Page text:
Home >News >India >15th Finance Commission to study the spending on health through Centrally sponsored schemes
Nand Kishore Singh, chairman of the 15th Finance Commission
Nand Kishore Singh, chairman of the 15th Finance Commission

15th Finance Commission to study the spending on health through Centrally sponsored schemes

  • During the meeting, it was discussed that Finance Commission may like to look at health in three different ways
  • The World Bank recommended that strengthening of surveillance and district level capacity should be done to identify and respond to future epidemics

New Delhi: The Fifteenth Finance Commission and the World Bank will study the spending on health through Centrally sponsored schemes and for the first time will devote an entire chapter on health financing, N.K Singh Chairman of the Commission said on Tuesday.

The High Level Committee on Health sector constituted by the Commission will dove-tail their study and analysis to come up with suitable recommendations for health sector, Singh said.

For a better understanding of the contours of India’s Health Sector and in view of the Union Government’s need and intention for reprioritization of its health spending, the 15th Finance commission held a detailed meeting with representatives of the World Bank, Niti Aayog and member of the Commission’s High level group (HLG) on the health sector on Tuesday.

In wake of covid-19 pandemic, the World Bank urged the government to develop and roll-out real time surveillance and reporting system for human and animal health surveillance as most future outbreaks will be Zoonotic (from animals to humans).

World Bank said that the roll-out targeted investments are important to enhance integrated public health laboratory infrastructure and functions in states where capacities are weak. It called for developing and deploying district surveillance teams with core competencies in integrated disease surveillance across different states and at the central level to enhance analytical capacity for early and appropriate response (Epidemic Intelligence Service).

During the meeting it was discussed that Finance Commission may like to look at health in three different ways: grants to enhance per capita spending, block grant for capacity building and a performance incentives for certain health outcomes.

“A pivotal role may be played by local bodies. Also, more than 60% of health demand in India is supplied by private sector. Leveraging private clinics along with DBT may be used as tools to increase engagement with private sector," said Dr Junaid Ahmad, Country Director, The World Bank.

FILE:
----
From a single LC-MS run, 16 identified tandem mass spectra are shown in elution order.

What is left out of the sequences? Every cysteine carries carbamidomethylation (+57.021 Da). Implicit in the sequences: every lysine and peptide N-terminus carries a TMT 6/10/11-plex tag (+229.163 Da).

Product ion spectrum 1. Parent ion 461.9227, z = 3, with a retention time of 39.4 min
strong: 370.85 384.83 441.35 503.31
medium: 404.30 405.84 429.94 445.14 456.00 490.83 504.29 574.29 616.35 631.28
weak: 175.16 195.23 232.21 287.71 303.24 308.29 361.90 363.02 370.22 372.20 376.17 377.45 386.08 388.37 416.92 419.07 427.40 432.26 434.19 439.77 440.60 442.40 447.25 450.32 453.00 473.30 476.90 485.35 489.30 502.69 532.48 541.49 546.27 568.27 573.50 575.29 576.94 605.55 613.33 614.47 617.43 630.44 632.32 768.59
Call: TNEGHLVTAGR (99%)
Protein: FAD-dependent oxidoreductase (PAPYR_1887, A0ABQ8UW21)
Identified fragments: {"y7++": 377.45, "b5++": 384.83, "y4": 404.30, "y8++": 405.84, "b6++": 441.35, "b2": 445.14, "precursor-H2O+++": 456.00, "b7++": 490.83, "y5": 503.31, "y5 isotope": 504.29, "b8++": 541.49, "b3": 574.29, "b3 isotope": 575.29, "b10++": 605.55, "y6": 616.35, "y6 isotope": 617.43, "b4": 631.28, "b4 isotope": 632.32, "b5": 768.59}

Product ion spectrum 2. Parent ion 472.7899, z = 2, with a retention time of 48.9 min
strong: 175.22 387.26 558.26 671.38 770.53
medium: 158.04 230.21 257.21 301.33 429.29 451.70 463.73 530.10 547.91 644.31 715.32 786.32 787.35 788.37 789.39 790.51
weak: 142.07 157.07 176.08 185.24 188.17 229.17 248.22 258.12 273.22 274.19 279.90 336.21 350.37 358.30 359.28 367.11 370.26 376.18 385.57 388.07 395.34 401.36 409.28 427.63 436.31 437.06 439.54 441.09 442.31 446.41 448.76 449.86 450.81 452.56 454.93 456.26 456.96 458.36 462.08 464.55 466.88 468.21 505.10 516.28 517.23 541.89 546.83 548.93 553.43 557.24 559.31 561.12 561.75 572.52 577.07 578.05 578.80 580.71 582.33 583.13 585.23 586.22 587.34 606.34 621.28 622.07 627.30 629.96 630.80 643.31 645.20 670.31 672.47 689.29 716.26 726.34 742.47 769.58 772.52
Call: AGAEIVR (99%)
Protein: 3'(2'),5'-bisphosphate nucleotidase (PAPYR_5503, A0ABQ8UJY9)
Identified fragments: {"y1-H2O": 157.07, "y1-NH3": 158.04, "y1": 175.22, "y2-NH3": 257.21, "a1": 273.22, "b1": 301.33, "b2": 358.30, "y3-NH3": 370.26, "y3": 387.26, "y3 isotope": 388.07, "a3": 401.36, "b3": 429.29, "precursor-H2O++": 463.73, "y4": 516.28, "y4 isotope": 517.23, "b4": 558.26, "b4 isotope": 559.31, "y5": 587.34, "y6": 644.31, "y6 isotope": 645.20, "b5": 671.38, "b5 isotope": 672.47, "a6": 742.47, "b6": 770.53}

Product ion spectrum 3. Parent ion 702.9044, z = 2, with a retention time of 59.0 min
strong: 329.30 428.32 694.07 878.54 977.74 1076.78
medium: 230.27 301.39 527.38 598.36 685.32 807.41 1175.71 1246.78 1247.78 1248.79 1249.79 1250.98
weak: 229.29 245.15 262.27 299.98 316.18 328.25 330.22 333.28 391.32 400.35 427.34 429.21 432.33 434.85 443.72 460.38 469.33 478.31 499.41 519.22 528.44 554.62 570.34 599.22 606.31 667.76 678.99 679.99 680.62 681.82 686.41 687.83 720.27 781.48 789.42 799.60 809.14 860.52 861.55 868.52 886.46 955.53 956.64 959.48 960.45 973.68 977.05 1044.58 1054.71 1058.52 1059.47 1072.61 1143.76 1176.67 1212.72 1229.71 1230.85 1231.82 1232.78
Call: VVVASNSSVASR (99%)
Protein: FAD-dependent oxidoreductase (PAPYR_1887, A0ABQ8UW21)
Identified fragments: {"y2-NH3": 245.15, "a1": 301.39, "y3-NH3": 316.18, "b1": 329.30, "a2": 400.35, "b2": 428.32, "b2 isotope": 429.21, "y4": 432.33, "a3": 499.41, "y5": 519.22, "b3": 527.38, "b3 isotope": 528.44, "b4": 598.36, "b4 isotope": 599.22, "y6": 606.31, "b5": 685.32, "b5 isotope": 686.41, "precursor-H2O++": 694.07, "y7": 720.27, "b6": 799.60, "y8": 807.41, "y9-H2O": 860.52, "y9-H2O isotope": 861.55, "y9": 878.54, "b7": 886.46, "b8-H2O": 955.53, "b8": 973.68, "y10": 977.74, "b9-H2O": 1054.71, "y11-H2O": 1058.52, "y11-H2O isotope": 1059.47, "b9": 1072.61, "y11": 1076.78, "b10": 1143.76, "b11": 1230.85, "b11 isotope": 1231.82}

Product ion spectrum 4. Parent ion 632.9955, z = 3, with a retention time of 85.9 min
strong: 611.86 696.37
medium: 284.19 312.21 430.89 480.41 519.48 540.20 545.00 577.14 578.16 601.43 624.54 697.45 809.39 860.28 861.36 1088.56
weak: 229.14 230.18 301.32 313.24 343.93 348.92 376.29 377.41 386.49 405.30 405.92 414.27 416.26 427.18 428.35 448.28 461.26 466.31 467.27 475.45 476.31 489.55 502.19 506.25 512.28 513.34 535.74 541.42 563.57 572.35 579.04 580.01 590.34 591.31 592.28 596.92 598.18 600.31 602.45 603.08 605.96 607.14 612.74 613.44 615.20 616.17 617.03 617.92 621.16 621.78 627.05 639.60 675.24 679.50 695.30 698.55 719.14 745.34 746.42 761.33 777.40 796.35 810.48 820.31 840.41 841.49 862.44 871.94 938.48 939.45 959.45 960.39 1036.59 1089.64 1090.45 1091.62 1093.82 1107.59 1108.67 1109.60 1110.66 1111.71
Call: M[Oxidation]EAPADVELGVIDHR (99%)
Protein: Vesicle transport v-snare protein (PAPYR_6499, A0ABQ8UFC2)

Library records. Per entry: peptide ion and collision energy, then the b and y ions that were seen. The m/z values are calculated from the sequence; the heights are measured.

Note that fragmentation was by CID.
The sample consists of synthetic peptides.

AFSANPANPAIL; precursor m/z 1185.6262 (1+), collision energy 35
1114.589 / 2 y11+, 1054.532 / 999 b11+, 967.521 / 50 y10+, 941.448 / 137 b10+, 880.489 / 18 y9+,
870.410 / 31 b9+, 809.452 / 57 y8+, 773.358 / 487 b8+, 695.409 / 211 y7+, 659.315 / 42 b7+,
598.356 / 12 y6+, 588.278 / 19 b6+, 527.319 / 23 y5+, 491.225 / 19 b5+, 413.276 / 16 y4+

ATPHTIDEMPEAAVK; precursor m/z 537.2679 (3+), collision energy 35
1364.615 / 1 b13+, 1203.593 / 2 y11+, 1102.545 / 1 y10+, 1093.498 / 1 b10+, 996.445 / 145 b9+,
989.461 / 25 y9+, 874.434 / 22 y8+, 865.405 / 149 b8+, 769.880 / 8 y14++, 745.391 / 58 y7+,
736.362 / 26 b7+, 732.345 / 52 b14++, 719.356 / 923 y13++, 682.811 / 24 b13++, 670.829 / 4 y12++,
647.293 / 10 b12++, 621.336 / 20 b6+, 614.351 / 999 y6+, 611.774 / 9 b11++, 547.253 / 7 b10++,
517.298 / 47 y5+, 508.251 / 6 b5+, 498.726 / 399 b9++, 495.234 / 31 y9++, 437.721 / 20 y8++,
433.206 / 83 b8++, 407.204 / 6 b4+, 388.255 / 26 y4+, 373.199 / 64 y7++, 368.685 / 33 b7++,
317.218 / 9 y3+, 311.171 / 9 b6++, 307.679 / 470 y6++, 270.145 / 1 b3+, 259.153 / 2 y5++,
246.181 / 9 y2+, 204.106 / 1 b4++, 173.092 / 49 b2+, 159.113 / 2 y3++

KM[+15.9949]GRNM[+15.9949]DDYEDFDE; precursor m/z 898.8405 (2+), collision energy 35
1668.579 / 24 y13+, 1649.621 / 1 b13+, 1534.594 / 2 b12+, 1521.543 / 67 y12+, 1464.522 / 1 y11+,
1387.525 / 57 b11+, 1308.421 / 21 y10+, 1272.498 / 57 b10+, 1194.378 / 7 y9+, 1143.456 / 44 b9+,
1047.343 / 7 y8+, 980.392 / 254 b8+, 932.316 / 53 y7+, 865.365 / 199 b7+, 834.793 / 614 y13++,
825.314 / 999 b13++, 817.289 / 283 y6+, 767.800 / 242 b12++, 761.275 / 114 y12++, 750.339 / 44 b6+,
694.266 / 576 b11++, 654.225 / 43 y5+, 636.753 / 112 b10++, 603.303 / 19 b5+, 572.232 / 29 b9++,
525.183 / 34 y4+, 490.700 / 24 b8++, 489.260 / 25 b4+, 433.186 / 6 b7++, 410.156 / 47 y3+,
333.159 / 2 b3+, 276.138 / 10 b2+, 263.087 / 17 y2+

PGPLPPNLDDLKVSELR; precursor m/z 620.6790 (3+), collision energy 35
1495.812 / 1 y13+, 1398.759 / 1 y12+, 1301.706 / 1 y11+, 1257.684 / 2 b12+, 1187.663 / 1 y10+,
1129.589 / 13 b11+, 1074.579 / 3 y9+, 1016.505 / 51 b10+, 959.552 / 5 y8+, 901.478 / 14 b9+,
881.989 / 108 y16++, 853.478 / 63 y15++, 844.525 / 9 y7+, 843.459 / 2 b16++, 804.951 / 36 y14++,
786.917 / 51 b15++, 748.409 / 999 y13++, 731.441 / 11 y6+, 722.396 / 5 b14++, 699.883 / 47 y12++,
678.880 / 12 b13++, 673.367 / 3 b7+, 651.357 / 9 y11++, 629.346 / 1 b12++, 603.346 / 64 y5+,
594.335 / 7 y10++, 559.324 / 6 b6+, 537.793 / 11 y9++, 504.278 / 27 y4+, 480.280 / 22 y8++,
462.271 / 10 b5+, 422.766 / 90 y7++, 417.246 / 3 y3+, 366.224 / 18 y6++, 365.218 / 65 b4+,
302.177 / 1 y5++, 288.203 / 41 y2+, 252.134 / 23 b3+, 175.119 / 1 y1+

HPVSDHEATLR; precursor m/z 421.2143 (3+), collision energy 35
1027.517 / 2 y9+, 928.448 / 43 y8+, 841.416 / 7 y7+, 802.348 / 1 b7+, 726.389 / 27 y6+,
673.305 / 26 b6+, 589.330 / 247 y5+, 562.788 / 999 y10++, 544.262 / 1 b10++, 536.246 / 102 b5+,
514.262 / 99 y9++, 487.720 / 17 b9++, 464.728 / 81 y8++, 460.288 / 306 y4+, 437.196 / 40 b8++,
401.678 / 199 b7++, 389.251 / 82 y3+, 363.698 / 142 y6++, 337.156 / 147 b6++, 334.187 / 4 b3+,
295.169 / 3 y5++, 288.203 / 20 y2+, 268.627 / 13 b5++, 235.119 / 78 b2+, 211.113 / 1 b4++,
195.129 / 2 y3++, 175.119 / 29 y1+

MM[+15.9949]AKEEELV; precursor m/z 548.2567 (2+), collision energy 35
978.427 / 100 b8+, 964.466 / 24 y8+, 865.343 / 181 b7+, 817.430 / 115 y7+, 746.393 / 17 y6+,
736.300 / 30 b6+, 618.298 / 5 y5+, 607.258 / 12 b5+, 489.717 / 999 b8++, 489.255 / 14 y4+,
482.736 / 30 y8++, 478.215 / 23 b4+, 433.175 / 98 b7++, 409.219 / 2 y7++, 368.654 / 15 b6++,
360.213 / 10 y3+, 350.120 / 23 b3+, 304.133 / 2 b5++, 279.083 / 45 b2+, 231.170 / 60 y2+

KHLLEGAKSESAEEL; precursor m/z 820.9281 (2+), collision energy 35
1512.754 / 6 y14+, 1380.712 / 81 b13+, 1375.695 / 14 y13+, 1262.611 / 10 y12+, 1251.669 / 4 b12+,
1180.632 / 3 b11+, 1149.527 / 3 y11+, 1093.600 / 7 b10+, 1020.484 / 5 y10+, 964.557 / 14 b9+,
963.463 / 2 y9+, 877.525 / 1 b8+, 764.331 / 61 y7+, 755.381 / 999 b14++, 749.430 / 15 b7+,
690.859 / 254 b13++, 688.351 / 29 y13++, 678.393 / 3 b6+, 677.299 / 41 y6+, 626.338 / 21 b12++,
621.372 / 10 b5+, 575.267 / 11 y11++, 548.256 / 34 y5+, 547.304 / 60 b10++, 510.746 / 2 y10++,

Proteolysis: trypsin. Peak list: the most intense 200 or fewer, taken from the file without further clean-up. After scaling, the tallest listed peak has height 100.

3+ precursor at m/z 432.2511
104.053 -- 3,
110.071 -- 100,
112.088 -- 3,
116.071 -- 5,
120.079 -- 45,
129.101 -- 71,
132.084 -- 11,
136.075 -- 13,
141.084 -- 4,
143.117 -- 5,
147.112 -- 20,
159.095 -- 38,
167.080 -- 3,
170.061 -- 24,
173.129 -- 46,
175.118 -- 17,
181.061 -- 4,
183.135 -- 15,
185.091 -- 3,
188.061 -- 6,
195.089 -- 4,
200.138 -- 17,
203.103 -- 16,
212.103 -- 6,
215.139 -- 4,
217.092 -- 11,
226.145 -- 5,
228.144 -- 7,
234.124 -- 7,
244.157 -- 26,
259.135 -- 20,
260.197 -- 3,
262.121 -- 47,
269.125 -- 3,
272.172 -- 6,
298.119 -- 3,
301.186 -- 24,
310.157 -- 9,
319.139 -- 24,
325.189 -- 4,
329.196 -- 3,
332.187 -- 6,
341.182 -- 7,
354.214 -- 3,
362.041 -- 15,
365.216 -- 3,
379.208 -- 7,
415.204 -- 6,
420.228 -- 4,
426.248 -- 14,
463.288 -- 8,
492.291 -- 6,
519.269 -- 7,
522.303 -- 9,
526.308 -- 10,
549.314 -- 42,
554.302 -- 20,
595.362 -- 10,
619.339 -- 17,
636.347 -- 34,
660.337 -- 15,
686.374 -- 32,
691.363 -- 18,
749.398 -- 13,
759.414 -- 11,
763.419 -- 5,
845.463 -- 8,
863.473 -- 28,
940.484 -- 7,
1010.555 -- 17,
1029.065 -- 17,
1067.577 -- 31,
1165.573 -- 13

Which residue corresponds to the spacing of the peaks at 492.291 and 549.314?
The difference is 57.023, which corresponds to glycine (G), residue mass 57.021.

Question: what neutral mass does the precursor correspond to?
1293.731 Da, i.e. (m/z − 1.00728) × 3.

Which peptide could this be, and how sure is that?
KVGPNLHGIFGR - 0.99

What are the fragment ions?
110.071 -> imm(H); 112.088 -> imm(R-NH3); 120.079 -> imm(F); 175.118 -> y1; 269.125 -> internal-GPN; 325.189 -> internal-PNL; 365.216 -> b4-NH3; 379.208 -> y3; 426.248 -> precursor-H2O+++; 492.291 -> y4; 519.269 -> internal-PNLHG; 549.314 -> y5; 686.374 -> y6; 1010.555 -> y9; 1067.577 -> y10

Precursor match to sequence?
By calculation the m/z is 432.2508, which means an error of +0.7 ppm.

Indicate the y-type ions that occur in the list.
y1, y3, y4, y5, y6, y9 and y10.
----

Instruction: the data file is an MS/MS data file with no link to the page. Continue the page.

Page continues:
“Importance of non-communicable disease can’t be undermined. Another area that needs focus is infectious disease programs like tuberculosis," he said.

The world bank highlighted that the quality of care has emerged as a key issue in India’s health system. Also, there is huge variability across states and care providers.

To ensure better quality of spending, there is a need for PFM reforms to improve budget execution, resource allocation formulas from states to districts should better reflect population need (mortality/morbidity/equity) rather than historical norms, reduce fragmentation of health protection schemes and a gradual shift to demand-side financing modalities, it said.

There is also a need for renewed focus on equity and need citing example of national health mission (NHM) should be related to per capita spending on health, similarly, spending per beneficiary must increase in poorer States.

“Needs-based transfer formulas for health should be carefully designed. Also, a separate health equalization pot is needed. Explicit accountability frameworks including target results need to be explored. Greater attention to resource allocation is required within States. Service delivery should rely on a robust public/private mix," the world bank said.

The World Bank recommended that strengthening of surveillance and district level capacity should be done to identify and respond to future epidemics.

The world bank urged that institutions like ICMR, NCDC and NDMA should be strengthened for disease preparedness, diagnostics, investigation, response and population health. Institutional reforms and innovations should be promoted in vertical disease control programs like TB, HIV, VBD. Local bodies like municipalities should also be strengthened in terms of resources and capacity building so that they can play incremental role in health care delivery.

“The public –private partnership in health sector should be encouraged and there should be enhanced focus on investigative infrastructure of health," said Dr Randeep Guleria, Director, AIIMS said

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